No filmmaker blazed more trails than Dorothy Arzner. In 1928, after making a handful of silents, Arzner became the first woman to direct a Hollywood sound film (Manhattan Cocktail), and a decade later she joined the Directors Guild of America as its first female member; for the majority of her filmmaking career, the openly gay Arzner was the only woman directing movies in Hollywood. Right now, the Criterion Channel is celebrating the underappreciated Arzner’s extraordinary career by bringing together three of her best films—the illicit-love story Christopher Strong (1933), the domestic melodrama Craig’s Wife (1936), and the backstage musical Dance, Girl, Dance (1940)—along with an introduction by film scholar B. Ruby Rich. In this clip from her overview, Rich pays tribute to the feminist perspective that Arzner brought to the woman’s-picture genre, and the important role she played in shaping the screen personae of such stars as Katharine Hepburn (the daring pilot at the center of Christopher Strong), Rosalind Russell (the domineering title character of Craig’s Wife), and Lucille Ball (the burlesque-performer protagonist of Dance, Girl, Dance).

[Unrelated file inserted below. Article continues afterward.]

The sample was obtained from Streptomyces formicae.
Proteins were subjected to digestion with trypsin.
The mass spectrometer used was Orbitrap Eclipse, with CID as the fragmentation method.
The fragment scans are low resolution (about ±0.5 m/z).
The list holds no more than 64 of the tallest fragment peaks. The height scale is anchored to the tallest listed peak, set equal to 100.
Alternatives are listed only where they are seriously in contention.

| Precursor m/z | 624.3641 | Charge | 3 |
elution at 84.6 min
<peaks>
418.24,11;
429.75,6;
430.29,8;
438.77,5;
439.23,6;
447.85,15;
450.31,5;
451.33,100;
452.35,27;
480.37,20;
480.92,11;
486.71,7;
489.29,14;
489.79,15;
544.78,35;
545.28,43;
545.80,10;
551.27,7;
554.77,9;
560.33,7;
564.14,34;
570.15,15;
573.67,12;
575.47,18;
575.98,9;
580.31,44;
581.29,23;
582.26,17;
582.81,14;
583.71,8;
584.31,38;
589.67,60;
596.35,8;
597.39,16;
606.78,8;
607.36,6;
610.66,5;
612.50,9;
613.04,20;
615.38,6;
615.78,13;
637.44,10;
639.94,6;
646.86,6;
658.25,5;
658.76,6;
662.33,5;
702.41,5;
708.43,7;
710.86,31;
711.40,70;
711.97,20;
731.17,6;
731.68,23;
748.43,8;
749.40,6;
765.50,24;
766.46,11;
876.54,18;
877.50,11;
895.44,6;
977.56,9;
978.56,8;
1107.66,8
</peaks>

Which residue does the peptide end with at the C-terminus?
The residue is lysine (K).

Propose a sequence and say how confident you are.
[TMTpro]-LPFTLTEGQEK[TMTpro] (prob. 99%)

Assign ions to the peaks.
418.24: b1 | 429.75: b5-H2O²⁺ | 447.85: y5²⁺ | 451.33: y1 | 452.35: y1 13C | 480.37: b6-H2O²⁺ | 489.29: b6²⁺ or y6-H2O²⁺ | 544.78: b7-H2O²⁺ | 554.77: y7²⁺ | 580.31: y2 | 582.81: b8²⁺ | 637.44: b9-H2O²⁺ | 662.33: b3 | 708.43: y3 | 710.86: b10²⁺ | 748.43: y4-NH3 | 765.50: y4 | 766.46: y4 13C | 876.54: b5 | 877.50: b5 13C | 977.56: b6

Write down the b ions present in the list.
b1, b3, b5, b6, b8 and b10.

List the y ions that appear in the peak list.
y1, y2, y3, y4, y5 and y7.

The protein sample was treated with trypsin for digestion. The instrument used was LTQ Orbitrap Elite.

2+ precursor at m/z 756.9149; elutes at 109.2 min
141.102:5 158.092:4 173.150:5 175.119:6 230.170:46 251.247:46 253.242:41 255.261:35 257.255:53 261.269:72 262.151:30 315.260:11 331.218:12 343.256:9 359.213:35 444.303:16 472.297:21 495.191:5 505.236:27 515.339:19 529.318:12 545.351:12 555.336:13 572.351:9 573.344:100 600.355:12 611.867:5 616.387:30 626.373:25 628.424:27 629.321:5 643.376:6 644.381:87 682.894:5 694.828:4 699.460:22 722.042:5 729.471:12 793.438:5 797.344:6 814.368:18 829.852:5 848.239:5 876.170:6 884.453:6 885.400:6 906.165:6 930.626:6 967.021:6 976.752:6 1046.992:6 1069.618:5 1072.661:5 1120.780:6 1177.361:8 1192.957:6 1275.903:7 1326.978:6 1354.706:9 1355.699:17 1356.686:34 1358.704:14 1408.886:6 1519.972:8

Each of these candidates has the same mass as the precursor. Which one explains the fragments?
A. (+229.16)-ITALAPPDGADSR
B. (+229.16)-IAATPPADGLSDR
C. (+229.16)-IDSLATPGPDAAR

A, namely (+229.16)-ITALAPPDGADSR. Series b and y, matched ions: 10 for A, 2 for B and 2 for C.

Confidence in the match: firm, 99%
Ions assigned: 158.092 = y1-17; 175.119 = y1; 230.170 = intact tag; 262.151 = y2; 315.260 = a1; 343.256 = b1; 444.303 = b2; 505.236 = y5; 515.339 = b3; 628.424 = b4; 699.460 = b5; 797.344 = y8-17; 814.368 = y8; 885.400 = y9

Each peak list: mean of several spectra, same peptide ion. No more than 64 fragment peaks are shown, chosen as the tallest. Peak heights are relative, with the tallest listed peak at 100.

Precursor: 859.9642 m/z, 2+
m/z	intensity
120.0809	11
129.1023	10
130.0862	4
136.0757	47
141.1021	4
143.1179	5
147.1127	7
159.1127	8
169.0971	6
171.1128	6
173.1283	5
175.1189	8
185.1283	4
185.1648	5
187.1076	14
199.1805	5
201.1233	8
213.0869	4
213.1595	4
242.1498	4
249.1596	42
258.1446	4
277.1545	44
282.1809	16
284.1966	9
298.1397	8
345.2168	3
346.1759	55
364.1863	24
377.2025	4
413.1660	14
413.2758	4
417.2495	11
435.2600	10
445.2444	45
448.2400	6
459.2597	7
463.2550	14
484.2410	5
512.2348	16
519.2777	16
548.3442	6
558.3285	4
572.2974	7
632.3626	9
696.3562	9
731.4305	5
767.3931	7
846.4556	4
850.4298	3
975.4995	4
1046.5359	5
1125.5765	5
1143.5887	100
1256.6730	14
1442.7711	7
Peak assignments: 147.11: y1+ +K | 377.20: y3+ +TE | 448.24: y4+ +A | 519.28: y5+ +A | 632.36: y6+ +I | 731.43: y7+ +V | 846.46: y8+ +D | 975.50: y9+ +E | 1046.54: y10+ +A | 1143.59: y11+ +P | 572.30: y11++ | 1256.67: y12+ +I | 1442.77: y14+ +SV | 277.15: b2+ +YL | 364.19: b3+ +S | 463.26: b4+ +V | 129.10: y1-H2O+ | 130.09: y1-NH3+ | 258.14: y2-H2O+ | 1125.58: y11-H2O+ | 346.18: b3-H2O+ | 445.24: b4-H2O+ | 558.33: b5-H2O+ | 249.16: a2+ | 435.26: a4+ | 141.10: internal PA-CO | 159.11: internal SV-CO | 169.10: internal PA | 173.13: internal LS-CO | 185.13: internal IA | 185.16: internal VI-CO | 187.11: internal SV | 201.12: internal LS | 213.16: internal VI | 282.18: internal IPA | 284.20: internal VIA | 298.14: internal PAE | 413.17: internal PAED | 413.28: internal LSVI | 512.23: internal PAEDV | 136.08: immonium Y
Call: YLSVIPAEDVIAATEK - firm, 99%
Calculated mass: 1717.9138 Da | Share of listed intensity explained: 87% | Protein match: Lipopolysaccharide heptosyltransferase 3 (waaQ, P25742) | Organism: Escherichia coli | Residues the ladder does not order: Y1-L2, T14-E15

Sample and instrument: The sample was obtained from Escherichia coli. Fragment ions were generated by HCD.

Carl Theodor Dreyer’s Most Unusual Experiment
In the latest episode of Observations on Film Art, scholar David Bordwell examines the deeply strange horror film Vampyr, which uses popular material as a springboard for innovations in mood and technique.
Perhaps the only thing more fun than watching a perfectly executed cinematic heist unfold is watching it unravel, as evidenced by twelve heist-movie classics now on the Criterion Channel.